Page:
Only The Dead Can Tell is written by Alex Gray, is published by Sphere/Little Brown, and will be available on 22 March 2018 in hardback and Kindle, with a paperback edition becoming available in November 2018.

OTDCT footer

THE GATHERING DARK … Between the covers

TGD

DI Tony McLean is an Edinburgh copper who is just a tad different from your standard tick-box fictional Detective Inspector. Yes, he works long hours, to the detriment of his home life, and doesn’t always see eye-to-eye with his superiors. Yes, he is occasionally given to special insights into crimes and criminals and, of course, he always gets his man (or woman). McLean, though, is something of a breed apart. His personal background is, well, unusual. After unhappy schooldays at a private school he hated, he has inherited money and property which make him a wealthy man after his parents were killed in a plane crash. He is gifted – or cursed – with a heightened sense of perception which may, or may not be, occult in nature. Despite his unwillingness to come to terms with this, he has an interesting friendship with a transvestite spirit medium called Madam Rose, who should be a comic character, but is anything but that.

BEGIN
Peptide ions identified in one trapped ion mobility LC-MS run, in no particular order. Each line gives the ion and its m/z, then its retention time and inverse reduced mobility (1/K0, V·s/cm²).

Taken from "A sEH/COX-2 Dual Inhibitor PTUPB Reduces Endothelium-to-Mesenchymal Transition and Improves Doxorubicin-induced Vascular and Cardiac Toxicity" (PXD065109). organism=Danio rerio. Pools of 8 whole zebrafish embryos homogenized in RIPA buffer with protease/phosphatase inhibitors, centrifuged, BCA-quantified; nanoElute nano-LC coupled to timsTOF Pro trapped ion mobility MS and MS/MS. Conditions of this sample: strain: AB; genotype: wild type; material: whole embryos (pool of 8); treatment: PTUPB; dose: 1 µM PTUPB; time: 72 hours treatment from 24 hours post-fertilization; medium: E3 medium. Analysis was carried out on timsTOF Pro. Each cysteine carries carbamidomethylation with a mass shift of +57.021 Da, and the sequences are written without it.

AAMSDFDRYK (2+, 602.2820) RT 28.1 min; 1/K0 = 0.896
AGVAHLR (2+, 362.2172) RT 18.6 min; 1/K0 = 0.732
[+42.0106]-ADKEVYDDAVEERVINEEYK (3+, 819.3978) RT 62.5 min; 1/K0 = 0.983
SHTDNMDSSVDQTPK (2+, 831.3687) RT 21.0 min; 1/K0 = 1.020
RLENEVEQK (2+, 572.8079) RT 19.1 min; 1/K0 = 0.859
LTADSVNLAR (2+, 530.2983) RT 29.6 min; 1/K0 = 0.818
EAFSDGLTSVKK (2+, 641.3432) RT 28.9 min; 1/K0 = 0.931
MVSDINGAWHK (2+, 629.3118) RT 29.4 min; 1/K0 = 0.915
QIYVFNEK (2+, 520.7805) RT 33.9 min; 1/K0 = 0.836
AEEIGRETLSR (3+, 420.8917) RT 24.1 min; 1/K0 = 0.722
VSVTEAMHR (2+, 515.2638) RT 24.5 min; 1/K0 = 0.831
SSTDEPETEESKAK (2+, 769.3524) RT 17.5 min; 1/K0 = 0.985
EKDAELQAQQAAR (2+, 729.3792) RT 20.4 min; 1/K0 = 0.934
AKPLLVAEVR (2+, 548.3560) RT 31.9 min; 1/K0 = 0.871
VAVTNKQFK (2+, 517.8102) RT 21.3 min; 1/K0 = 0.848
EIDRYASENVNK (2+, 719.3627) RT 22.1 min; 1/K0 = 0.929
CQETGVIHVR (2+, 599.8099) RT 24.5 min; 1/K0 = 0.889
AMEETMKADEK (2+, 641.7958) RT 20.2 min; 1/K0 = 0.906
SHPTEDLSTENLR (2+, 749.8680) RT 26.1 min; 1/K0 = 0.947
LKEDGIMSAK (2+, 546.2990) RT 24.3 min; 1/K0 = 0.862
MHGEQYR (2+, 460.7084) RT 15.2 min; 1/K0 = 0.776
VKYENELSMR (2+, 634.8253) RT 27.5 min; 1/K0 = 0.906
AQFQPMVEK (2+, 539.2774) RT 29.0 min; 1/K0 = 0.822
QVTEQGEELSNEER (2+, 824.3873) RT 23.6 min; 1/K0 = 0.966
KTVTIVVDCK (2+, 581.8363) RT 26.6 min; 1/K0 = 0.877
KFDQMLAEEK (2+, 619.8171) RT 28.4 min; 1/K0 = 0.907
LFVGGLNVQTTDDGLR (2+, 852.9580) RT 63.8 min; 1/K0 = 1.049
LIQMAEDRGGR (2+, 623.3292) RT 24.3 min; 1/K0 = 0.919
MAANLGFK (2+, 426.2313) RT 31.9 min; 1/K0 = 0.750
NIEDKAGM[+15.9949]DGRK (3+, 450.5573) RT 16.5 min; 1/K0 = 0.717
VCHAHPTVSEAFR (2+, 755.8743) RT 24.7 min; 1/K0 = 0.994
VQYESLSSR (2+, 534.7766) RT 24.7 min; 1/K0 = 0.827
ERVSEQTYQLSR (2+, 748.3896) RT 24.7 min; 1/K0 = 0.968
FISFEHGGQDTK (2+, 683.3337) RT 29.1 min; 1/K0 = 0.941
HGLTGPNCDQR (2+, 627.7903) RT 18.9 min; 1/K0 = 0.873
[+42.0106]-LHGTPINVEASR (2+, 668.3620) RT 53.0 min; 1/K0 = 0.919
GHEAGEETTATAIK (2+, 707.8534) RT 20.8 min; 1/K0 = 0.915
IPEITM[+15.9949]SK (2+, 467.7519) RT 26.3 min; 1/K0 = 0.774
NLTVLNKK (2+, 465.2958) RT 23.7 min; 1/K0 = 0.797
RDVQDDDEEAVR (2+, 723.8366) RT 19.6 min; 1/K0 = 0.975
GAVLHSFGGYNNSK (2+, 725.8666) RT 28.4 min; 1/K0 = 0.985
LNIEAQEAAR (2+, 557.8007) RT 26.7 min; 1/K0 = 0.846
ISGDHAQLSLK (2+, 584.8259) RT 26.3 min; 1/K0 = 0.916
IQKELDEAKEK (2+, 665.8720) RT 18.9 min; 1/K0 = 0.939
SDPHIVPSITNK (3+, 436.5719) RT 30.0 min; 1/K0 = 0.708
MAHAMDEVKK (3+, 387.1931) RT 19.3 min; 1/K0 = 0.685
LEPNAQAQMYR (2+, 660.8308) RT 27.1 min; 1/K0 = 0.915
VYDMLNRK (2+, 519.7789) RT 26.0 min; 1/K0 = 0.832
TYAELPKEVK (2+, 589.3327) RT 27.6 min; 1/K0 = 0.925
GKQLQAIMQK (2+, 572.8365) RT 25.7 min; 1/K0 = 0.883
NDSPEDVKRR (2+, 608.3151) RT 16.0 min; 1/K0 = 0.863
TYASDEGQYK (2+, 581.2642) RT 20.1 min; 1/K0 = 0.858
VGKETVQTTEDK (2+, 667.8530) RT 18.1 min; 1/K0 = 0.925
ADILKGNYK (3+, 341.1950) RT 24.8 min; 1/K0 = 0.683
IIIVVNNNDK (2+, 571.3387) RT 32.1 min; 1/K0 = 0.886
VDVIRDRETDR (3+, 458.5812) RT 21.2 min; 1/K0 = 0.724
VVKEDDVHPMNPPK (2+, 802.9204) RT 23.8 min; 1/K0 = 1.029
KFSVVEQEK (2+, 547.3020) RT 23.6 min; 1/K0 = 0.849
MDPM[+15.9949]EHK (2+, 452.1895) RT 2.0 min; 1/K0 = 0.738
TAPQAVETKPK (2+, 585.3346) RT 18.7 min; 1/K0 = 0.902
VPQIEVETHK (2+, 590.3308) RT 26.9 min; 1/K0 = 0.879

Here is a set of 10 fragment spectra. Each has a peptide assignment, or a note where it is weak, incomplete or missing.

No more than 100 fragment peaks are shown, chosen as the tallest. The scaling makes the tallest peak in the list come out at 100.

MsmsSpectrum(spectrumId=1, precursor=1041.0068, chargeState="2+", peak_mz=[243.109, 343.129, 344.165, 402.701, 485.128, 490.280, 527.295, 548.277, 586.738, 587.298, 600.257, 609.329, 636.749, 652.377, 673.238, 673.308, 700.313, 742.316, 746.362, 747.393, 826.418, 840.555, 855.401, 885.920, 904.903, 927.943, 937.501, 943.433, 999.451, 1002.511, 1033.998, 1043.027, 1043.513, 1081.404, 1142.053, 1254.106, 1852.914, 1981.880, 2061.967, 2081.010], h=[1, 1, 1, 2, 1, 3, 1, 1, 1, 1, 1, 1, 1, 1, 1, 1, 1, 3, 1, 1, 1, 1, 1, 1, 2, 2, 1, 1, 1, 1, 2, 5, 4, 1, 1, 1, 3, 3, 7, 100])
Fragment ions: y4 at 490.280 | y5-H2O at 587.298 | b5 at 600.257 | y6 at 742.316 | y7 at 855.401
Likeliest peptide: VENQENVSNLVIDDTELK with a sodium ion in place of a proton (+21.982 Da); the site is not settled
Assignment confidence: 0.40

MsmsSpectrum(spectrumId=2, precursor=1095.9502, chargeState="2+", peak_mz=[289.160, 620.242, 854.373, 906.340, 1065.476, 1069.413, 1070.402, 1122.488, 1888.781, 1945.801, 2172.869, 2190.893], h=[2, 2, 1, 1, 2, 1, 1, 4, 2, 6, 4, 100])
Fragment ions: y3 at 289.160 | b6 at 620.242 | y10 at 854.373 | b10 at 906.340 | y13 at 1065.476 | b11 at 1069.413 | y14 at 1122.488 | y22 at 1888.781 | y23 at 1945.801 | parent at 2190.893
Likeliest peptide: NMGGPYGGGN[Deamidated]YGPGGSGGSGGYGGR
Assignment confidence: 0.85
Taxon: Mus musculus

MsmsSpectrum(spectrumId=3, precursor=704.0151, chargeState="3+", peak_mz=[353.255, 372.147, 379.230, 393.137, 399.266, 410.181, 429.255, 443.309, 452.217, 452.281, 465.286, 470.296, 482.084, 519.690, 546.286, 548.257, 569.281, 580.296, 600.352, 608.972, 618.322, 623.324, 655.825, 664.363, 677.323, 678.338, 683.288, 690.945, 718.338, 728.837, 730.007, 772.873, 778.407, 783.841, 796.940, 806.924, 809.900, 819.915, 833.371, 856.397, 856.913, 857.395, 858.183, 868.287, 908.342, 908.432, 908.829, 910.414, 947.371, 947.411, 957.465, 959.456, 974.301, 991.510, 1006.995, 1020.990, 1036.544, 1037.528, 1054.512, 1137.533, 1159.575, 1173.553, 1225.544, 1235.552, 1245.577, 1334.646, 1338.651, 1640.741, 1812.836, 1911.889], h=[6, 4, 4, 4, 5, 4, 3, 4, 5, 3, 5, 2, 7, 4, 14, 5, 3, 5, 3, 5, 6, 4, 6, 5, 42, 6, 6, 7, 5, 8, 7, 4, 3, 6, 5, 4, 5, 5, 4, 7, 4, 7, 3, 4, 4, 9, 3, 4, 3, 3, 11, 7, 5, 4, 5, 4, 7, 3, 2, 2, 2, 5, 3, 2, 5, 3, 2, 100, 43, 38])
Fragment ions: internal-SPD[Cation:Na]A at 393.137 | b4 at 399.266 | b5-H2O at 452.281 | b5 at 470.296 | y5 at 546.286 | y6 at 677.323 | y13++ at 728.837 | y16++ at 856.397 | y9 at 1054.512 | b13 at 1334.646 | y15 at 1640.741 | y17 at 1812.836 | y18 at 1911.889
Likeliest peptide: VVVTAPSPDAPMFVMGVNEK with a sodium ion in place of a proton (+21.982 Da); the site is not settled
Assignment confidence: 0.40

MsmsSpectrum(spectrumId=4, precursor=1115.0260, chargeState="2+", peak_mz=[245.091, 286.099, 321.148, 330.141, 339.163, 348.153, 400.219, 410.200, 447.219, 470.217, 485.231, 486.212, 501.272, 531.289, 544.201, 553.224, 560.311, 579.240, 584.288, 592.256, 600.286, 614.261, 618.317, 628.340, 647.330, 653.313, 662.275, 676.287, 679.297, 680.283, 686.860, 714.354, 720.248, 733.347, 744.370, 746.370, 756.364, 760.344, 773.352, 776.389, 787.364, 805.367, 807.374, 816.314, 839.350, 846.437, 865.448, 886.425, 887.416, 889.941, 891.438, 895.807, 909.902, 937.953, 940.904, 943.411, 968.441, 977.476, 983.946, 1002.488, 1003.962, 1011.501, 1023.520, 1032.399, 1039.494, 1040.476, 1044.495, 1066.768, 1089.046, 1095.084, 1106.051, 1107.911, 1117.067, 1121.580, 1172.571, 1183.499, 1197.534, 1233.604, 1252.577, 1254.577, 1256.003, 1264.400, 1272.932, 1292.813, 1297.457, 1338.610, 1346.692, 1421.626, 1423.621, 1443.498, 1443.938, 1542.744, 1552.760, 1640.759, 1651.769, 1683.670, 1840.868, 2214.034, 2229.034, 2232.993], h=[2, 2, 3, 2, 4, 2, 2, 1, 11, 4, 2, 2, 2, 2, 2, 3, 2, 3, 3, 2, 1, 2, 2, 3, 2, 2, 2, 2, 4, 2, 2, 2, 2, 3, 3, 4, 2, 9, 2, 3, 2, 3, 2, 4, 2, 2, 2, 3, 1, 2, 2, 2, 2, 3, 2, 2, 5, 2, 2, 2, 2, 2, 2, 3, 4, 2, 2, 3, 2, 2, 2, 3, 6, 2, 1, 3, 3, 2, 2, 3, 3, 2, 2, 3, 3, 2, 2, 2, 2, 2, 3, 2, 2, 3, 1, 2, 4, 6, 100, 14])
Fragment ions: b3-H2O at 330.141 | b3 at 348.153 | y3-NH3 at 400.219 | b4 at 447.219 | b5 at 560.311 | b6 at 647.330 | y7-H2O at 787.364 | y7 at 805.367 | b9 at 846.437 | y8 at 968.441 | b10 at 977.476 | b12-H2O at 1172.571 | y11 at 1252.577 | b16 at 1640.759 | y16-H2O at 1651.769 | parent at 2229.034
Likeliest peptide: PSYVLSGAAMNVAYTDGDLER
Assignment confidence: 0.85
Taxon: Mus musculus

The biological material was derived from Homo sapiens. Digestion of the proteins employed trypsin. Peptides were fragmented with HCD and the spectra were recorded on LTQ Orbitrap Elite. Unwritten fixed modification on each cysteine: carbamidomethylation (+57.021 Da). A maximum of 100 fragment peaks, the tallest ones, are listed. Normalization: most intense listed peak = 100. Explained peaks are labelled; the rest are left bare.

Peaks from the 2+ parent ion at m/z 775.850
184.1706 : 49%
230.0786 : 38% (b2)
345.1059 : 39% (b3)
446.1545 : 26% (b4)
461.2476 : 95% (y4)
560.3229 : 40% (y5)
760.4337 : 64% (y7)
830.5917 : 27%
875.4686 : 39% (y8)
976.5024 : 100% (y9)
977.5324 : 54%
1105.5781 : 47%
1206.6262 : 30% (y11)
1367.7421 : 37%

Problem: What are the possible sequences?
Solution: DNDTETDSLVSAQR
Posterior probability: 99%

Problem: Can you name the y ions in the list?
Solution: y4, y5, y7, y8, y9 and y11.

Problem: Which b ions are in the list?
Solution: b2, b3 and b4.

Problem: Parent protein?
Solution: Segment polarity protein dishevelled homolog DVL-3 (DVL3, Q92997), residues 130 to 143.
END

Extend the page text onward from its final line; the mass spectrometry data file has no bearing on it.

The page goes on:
billwaters_JamesO__10525-smaller-683x1024I should add, at this point, that James Oswald (left) is not your regulation writer of crime fiction novels. He has a rather demanding ‘day job’, which is running a 350 acre livestock farm in North East Fife, where he raises pedigree Highland Cattle and New Zealand Romney Sheep. His entertaining Twitter feed is, therefore, just as likely to contain details of ‘All Creatures Great and Small’ obstetrics as it is to reveal insights into the art of writing great books. But I digress. I don’t know James Oswald well enough to say whether or not he puts anything of himself into the character of Tony McLean, but the scenery and routine of McLean’s life is nothing like that of his creator.

TGDMcLean is going about his daily business when he is witness to a tragedy. A tanker carrying slurry is diverted through central Edinburgh by traffic congestion on the bypass. The driver has a heart attack, and the lorry becomes a weapon of mass destruction as it ploughs into a crowded bus stop. McLean is the first police officer on the scene, and he is immediately aware that whatever the lorry was carrying, it certainly wasn’t harmless – albeit malodorous – sewage waste. People whose bodies have not been shattered by thirty tonnes of hurtling steel are overcome and burned by a terrible toxic sludge which floods from the shattered vehicle.